Tomatoes are not something I generally think about during the winter months. Rather, I tend to avoid them altogether, resigned and content to wait upon the ripe and luscious homegrown beauties that won’t appear until late summer. But this has been an unusually warm winter and my taste buds are on edge and already primed for something?#34;anything?#34;with tomatoes in it. So here’s a recipe for a fresh-tasting tomato sauce that’s made with canned tomatoes, no less. It’s quick and easy and perfect for spaghetti. Just the thing to quash the craving.

Technically, you can make a quick tomato sauce from just about any canned tomato product, but of all the different varieties out there, it’s important to use only whole tomatoes that are packed in juice, not puree. Other forms of canned tomatoes?#34;such as puree and paste?#34;are cooked before they get to the can, and crushed or diced tomatoes are treated with calcium chloride, a chemical that most packers use to prevent the tomatoes from becoming mushy.

Whole plum tomatoes, which are meatier, are my first choice, and the best brands list only tomatoes, tomato juice and salt on the label. Here’s a great recipe for a classic Marinara sauce that will amaze you when you follow the correct procedures.

Quick Marinara Sauce

Serves 4

2 28-ounce cans whole plum tomatoes in juice
3 tablespoons olive oil
2 garlic cloves, minced fine or crushed to a paste
1 medium onion, chopped fine
1 teaspoon dried oregano
cup dry red wine
4 anchovy filets, rinsed, patted dry and mashed
2 tablespoons chopped fresh parsley
1-2 tablespoons extra virgin olive oil to taste: salt and fresh ground pepper
1-2 teaspoons sugar (if needed to reduce acidity)

n Place the tomatoes in a strainer over a bowl and crush them lightly with your hands.

n Set aside 1 cup of the tomatoes and reserve the juice.

n Heat the olive oil in a medium saucepan and cook the garlic over medium heat for about 30 seconds.

n Add the onion and cook until soft and barely golden.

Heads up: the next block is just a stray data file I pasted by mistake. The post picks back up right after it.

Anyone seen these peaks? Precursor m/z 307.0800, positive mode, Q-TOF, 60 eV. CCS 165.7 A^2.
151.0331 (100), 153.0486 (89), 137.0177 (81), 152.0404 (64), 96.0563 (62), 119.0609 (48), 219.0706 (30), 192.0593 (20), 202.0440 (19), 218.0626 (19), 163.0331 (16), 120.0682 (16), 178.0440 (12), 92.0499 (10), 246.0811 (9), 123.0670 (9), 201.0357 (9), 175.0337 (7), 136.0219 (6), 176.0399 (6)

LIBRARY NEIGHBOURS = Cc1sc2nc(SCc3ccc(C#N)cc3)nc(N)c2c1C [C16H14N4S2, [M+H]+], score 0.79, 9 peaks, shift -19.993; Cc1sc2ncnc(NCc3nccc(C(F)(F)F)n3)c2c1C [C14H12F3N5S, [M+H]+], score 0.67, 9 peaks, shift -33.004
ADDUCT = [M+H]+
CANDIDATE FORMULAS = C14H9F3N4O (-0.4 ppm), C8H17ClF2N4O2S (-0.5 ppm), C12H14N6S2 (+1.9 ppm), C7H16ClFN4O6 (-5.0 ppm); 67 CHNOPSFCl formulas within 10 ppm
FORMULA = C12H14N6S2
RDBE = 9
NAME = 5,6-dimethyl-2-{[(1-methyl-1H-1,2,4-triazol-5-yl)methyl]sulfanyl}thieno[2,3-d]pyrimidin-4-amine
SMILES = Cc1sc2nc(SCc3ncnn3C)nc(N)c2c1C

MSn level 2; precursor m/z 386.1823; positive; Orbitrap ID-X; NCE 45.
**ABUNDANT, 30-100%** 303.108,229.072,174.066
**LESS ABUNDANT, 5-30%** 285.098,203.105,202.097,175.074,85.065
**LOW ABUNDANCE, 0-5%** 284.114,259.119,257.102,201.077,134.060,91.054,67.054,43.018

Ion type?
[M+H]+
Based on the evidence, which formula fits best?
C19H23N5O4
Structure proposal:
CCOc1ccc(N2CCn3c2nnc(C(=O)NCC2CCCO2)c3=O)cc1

n Add the oregano.

n Add all of the crushed tomato except the cup that’s been set aside.

n Turn up the heat and cook, stirring continuously, until all of the liquid from the tomatoes has evaporated. The tomatoes will begin to stick to the bottom of the pan and will start to brown. Be careful not to scorch the tomatoes.

? Add the wine and let it cook to a syrup (about 1 minute).

? Add 2 cups of the reserved tomato juice and lower the heat to medium.

? Add the crushed anchovy and parsley and cook, stirring frequently, until the sauce thickens.

? If too thick, add more tomato juice.

? Add the reserved (uncooked) tomato to the saucepan and puree with an immersion blender (or in a food processor) to the desired consistency.

? Add the extra virgin olive oil, salt and pepper to taste.

? Add the sugar (in increments) only if necessary to reduce acidity.

? Serve over your favorite pasta.

Worried about the anchovies? Don’t be. They’re an integral part of the sauce, and you won’t even know they’re in there.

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Frank Chlumsky

Frank Chlumsky, former executive chef of Philander's restaurant in Oak Park, teaches in Chicago at Kendall College's School of Culinary Arts. In his 37-year career, Frank has owned restaurants in Michigan...